16 Jul 16

The Flash: 07:00 – 07:25

Sunrise: 05:05 BST

17°C – 19°C. Medium overcast with scattered below. Moderate WSW wind. Very good visibility. Feeling humid

(72nd visit of the year)

- the lone cygnet started off on its own well away from the parents but gradually moved toward them: they made no move in recognition of its arrival
- no goslings noted
- 1 adult Canada Goose lying dead on the W side
- the 6 Tufted Ducks ducklings remain
- despite no obvious sign of a nest the Great Crested Grebes have juvenile(s): at least one on the parent’s back
- just 1 brood of Coots seen today: more adults than usual logged
- 1 Chiffchaff singing this morning
- 2 Blackcaps, both silent females / immatures, in the bushes at the N end

Birds noted flying over

Hirundines etc. seen here today
- House Martins heard only

Warblers seen / heard around the water: numbers in brackets are singing birds
- 1 (1) Chiffchaff
- 2 (2) Blackcaps

The counts from the water
- 2 + 1 Mute Swans (see notes)
- 83 Greylag Geese
- 53 Canada Geese
- 1 all white feral-goose
- 16 (14♂) Mallard
- 35 (33♂) + 6 (1 brood) Tufted Ducks
- 2 + 1 Great Crested Grebes
- 2 Moorhens
- 27 + 3 (1 brood) Coots
- 1 Black-headed Gull yet again

Rather distant but record shot of a juvenile Great Crested Grebe here.

Who ate the fish then? and what sort of fish was it anyway?

(Ed Wilson)


Priorslee Lake: 07:30 – 09:55

(107th visit of the year)

Best record this morning was finding a Grizzled Skipper butterfly – as far as I can recall this is a new species for me. This is a nationally scarce butterfly: I need to talk the Shropshire Wildlife Trust about its status locally – I know special measures are in place for the also rare Dingy Skipper

Other notes from today
- all three Tufted Duck seemed to be ducks this morning: light not of the best to separate birds in eclipse plumage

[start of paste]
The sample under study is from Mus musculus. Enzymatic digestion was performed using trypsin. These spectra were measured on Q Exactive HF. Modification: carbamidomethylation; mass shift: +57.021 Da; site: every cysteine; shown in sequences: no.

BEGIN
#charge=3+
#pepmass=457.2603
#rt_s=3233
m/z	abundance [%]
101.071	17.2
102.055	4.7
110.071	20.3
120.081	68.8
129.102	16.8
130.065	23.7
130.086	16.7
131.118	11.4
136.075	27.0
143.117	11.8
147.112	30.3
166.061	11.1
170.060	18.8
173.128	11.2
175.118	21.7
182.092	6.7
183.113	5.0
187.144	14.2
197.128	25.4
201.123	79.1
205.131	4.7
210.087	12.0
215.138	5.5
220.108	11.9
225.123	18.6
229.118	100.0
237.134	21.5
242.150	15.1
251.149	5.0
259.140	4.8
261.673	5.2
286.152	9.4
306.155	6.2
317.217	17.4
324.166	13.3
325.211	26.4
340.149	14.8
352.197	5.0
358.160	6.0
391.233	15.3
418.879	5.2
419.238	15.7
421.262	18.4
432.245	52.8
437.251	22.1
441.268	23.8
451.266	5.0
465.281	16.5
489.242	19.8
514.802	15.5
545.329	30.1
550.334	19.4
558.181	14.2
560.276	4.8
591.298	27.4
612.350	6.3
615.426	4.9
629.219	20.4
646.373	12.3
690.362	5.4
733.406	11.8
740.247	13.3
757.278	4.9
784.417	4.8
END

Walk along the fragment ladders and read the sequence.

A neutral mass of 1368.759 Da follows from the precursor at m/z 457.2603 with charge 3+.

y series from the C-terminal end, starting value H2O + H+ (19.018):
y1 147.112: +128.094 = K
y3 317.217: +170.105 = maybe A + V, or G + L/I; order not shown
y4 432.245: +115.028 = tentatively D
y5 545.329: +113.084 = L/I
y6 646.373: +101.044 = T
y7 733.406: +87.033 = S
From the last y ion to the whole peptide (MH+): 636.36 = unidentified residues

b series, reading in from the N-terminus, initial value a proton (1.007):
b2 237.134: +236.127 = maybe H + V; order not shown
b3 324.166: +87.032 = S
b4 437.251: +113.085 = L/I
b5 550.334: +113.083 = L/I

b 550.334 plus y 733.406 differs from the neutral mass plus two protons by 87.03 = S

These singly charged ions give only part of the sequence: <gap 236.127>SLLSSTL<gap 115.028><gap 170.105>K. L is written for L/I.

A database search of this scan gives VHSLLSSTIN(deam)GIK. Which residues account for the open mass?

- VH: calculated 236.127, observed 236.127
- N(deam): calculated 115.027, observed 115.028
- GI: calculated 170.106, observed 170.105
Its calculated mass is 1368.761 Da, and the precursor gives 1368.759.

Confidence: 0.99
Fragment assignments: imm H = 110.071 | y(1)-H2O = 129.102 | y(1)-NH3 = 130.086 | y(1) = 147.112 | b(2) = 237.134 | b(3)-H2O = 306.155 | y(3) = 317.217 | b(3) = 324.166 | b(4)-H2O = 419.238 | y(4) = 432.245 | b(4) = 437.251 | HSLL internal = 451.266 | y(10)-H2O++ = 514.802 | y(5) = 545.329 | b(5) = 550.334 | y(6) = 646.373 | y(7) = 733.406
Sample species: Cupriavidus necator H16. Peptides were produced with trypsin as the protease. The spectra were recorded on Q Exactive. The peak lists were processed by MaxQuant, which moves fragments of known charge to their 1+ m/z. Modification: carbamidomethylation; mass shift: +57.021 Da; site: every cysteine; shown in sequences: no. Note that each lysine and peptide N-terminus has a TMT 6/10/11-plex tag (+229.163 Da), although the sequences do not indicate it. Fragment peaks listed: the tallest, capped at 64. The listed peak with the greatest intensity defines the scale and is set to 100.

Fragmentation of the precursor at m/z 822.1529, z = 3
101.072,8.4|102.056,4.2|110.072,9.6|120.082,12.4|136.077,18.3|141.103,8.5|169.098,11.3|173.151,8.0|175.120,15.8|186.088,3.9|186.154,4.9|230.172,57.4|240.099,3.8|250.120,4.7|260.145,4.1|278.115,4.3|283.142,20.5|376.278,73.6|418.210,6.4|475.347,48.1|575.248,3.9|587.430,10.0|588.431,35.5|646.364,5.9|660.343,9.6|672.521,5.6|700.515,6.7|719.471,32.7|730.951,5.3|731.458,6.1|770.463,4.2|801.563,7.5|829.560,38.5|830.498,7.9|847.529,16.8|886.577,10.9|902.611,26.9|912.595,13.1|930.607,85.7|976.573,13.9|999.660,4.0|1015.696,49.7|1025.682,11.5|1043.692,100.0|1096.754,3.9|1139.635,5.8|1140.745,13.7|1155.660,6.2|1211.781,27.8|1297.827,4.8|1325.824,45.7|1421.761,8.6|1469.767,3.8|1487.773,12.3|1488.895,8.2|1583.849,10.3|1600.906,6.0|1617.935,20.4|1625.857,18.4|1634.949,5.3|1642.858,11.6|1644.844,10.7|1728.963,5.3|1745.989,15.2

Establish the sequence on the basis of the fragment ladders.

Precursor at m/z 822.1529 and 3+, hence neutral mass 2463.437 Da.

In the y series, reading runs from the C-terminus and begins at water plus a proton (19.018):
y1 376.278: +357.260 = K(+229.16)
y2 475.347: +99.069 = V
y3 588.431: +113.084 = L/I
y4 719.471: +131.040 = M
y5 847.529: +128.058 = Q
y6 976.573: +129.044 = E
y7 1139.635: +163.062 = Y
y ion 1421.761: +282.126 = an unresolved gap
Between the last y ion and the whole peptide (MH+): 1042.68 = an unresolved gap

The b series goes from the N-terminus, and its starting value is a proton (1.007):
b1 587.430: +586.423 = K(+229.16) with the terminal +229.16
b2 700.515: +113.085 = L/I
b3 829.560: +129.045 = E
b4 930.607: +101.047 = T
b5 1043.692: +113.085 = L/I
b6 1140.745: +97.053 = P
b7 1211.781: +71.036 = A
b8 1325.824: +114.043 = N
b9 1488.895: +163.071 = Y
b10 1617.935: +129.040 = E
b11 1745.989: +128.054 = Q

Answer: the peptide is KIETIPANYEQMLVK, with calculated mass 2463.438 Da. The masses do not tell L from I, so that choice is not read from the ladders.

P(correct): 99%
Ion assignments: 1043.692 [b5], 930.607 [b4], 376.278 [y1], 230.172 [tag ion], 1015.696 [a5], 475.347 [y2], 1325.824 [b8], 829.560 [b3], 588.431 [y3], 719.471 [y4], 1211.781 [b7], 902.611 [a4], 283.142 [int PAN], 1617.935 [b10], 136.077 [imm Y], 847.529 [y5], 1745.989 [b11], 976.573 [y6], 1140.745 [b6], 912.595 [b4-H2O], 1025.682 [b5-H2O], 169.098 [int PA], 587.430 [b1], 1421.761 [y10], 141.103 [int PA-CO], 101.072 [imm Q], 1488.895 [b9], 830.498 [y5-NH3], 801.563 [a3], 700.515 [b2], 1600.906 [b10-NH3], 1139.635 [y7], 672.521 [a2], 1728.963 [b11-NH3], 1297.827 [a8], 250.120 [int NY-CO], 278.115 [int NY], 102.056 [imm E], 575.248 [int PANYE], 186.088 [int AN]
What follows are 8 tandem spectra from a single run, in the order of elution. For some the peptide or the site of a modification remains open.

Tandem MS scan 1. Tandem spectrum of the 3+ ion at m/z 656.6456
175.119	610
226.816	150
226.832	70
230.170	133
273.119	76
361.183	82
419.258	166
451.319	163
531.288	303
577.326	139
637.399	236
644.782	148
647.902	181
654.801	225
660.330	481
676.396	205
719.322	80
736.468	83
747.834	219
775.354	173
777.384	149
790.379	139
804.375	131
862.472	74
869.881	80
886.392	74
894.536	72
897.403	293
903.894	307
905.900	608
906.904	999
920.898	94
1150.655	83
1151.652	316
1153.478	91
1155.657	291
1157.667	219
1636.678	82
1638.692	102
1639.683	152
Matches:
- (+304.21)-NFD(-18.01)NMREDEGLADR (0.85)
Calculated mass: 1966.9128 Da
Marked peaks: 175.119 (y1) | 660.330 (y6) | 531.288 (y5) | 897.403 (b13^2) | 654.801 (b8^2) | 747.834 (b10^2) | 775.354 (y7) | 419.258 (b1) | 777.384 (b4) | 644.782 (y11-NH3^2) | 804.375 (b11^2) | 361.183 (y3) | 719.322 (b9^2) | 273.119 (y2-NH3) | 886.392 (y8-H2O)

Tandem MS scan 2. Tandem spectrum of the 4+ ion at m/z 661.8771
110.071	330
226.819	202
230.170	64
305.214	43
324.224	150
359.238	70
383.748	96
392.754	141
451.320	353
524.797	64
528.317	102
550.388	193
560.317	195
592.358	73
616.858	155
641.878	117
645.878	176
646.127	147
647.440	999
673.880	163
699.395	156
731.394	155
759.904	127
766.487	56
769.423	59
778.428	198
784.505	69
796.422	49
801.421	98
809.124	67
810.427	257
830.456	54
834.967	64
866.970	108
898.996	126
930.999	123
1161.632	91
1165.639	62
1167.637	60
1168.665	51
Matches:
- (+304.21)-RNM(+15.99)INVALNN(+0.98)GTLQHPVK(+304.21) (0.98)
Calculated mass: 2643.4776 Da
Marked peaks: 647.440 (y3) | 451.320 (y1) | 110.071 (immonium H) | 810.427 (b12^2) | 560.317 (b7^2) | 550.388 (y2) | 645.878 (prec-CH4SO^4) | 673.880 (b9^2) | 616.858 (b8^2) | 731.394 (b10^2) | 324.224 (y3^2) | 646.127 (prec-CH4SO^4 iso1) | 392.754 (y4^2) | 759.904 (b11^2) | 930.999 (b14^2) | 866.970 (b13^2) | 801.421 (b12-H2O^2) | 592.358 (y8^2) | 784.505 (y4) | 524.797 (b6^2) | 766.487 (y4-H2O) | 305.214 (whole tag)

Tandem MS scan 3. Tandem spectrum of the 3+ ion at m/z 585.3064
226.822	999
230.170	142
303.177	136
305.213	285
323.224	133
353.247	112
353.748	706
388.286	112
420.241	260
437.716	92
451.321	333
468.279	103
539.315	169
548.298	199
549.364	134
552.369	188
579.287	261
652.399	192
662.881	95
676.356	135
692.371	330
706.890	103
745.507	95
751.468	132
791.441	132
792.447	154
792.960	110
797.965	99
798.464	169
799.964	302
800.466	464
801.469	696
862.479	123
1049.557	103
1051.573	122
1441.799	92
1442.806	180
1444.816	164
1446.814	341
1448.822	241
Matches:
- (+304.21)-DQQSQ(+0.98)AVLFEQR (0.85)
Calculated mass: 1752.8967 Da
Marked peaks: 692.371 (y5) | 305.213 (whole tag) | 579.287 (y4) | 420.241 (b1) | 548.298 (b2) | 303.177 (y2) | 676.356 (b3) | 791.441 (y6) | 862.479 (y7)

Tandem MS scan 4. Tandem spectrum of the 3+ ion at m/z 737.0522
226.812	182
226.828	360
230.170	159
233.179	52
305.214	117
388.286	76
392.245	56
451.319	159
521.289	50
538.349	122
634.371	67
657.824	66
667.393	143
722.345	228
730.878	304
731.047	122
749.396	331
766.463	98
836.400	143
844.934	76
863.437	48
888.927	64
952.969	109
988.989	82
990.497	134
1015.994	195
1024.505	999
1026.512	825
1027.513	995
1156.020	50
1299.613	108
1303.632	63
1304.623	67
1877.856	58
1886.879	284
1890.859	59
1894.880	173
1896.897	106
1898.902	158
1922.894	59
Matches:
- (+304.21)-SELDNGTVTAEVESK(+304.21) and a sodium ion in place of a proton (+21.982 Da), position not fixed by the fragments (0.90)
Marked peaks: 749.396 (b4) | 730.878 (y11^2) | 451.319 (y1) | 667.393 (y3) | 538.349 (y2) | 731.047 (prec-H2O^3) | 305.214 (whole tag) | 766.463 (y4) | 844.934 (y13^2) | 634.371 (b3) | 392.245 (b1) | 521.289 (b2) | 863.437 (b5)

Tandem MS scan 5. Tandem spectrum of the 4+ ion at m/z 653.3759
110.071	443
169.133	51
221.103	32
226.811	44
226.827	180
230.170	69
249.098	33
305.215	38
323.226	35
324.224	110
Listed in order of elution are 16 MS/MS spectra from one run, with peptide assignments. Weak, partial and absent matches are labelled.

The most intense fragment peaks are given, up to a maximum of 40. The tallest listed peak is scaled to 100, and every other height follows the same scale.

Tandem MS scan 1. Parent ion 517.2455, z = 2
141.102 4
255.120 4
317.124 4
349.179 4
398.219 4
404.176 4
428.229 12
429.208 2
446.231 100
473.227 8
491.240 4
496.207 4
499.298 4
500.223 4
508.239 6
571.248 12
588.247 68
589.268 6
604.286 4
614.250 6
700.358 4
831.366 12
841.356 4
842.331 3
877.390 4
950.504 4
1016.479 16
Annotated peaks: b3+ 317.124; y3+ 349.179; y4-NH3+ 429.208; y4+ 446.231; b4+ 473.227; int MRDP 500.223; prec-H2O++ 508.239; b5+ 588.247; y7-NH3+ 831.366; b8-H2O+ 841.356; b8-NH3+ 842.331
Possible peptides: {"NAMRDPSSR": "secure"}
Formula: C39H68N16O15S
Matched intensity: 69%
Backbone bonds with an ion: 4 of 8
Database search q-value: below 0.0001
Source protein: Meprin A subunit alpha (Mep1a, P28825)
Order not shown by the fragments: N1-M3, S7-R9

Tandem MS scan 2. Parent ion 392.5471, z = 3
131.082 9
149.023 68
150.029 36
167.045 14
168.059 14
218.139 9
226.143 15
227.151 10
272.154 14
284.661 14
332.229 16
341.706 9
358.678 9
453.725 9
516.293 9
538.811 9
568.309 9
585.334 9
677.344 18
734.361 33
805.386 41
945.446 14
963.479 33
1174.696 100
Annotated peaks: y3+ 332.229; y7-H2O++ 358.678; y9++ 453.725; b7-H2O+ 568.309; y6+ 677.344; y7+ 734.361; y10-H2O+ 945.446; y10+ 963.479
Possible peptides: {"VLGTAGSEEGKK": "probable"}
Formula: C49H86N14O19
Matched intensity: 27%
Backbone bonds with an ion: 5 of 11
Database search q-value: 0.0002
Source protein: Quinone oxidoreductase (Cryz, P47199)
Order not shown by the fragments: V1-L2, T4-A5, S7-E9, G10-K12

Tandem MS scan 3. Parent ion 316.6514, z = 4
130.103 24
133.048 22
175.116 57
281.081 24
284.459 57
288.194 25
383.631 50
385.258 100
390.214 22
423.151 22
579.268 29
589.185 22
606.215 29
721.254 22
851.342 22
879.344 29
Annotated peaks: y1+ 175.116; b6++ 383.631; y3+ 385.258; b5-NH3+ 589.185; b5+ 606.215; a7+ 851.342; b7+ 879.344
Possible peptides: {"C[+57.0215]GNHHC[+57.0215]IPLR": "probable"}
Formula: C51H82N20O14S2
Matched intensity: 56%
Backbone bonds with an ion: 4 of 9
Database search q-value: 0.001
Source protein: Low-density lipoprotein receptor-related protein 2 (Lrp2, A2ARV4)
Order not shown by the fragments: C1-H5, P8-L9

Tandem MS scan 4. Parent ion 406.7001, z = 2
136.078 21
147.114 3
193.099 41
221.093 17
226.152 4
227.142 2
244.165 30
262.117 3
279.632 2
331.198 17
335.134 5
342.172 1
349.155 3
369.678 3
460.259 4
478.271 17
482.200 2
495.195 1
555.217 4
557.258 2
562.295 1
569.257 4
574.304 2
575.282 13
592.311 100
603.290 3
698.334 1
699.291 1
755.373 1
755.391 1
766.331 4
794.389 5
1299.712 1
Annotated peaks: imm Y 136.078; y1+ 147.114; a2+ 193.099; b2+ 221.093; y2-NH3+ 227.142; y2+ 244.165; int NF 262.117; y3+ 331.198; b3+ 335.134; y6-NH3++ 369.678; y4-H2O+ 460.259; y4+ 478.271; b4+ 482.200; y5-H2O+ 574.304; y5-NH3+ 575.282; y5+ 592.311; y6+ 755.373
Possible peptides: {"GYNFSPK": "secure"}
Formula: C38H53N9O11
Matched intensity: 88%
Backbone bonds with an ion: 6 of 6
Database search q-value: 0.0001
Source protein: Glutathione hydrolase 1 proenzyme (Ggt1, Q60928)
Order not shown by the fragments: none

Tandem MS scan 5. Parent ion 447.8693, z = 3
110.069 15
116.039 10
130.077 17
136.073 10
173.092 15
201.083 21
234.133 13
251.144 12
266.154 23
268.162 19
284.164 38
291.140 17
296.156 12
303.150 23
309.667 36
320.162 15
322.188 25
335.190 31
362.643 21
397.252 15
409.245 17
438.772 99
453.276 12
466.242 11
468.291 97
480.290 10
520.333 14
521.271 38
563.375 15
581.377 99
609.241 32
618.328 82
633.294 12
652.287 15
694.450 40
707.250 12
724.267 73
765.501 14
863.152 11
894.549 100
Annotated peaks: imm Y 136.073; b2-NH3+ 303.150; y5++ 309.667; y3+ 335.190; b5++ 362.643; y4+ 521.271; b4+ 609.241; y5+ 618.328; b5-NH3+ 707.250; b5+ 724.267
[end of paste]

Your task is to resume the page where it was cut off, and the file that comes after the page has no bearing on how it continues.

- Great Crested Grebes largely the same as yesterday: one of the adults and a juvenile from the NW area probably hiding in the reeds
- another new brood of 3 juvenile Coots this morning
- a lone Swift raced through
- many fewer corvids logged: possibly in part because I was head down pursing insects
- a Willow Tit calling: my first log since 20 May. Apparently just a single bird and I assume he never found a mate. Good to know he is still around
- the only Swallow arrived at the W end not from the village but from across the M54
- the House Martins were found as I was checking out an over flying Rook: they were very high up and out of ear- and eye-shot otherwise
- the Sedge Warbler added Blackbird alarm calls to its repertoire this morning
- many Reed Warblers out and about away from the reeds suggests successful fledging
- the over-flying Starling seemed to have nothing to do with any nests around the estate: anyway birds seem to have left there now
- an over flying Pied Wagtail – my first here since 07 June when the locally raised brood stopped feeding on the dam. Co-incidentally (?) three birds flew over Newport as I was waiting for the bus and these too were my first for some weeks there
- conventional wisdom says a warm overcast night will produce many moths on the lamps: it didn’t!
- there were many moths in and flushed from the grass including Shaded Broad-bar; the micro moth Udea lutealis (aka Pale Straw Pearl); and a grass moth Agriphila straminella (aka Pearl Veneer)
- Ringlet and Meadow Brown butterflies also flushed from the grass: as did several skippers but I don’t have a positive ID as to which species
- Common Blue and Blue-tailed Damselflies in some number
- Common Darter dragonflies